Iain M. Banks, Science Fiction Genius, Dies at 59

Iain M. Banks

Iain M. Banks

It’s always hard when a person who inspired you in life dies. And for me, there are only a handful of people beyond my circles of family and friends who have, in some way, shaped my thinking.

But through his novels, Scottish writer Iain Banks had such a powerful impact on my teenage years that he, in no small way, gave me a new appreciation for science fiction and in doing so helped me pursue a higher education in astrophysics. Sadly, as he announced with his trademark wit only two months ago, Iain had terminal gall bladder cancer and today has died at the heartbreaking young age of 59. He will be sorely missed by the fiction and science fiction communities — he was a plain-speaking, powerful voice in life and a skillful genius when describing the worlds he created on paper.

My signed copy of Iain M. Banks' "Matter" -- my mum sat in on one of Iain's book readings in Bristol that I couldn't attend and got a signed copy of the novel for me -- one of my most precious books.

My signed copy of Iain M. Banks’ “Matter” — my mum sat in on one of Iain’s book readings in Bristol that I couldn’t attend and got a signed copy of the novel for me — one of my most precious books.

Now, I’m not the biggest of readers, but when you pick up an Iain Banks (a.k.a. Iain M. Banks for his science fiction novels) book, it’s hard to put down. His first science fiction novel Consider Phlebas introduced us to the epic Culture universe — a vast interstellar multi-species civilization, of which Earth and humanity had been enveloped. The very notion of a post-scarcity, pan-galactic race seemed to hit the sweet spot of my imagination, so I hungrily read all of Iain’s Culture series, feeling the very notion of what science fiction is change in my brain. In a particularly tumultuous period of my life, I took on Iain’s fictional writing too, reading the deeply unsettling The Wasp Factory.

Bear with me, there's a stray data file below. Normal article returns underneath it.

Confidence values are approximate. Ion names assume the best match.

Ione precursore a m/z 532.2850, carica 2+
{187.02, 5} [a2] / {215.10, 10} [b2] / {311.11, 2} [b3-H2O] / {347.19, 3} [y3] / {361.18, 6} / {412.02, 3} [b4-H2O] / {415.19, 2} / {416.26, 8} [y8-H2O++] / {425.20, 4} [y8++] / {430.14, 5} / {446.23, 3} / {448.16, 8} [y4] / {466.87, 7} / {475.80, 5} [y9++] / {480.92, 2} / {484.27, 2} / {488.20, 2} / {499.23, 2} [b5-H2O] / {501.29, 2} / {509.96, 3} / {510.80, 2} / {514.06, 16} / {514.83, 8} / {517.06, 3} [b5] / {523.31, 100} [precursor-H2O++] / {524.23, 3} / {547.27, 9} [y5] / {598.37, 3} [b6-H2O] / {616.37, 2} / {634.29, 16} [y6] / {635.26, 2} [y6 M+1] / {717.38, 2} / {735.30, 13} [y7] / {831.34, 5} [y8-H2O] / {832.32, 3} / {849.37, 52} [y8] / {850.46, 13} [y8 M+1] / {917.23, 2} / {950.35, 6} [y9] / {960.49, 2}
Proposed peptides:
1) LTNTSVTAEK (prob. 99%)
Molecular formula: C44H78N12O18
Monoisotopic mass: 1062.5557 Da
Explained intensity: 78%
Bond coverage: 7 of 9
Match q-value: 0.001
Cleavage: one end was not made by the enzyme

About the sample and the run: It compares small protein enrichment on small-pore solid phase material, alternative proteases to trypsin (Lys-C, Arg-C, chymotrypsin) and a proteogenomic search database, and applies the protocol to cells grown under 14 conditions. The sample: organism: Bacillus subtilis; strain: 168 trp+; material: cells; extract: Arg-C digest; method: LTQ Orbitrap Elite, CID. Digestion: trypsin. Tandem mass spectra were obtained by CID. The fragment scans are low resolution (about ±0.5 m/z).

Iain’s writing is a constant source of surprise to me — he has this unique ability to shock, enlighten and entertain while creating such a fine tapestry of plot twists and deep characters that you quickly become lost in his words.

But for me, Iain’s imagination forced the very limits of science fiction, expanding my thoughts on what is possible in our Universe. This is why, while struggling with mathematics in my undergraduate years at the University of Aberystwyth that Iain M. Banks’ work became a welcome escape. When I began questioning some of the fundamental ideas behind physics and developed a thirst for advanced and, quite frankly, unfathomable concepts in astrophysics, Iain’s books became a huge source of inspiration.

Although many facets of my life threw me on a course that would eventually see me tackle a PhD in coronal physics and send me on a life-changing trip to Hawaii and ultimately land me in California, with my beautiful wife Debra, 5 rabbits and a job with the task of communicating awe-inspiring space science to the world, Iain’s fictional universe has always been there, complementing my life in a very real way.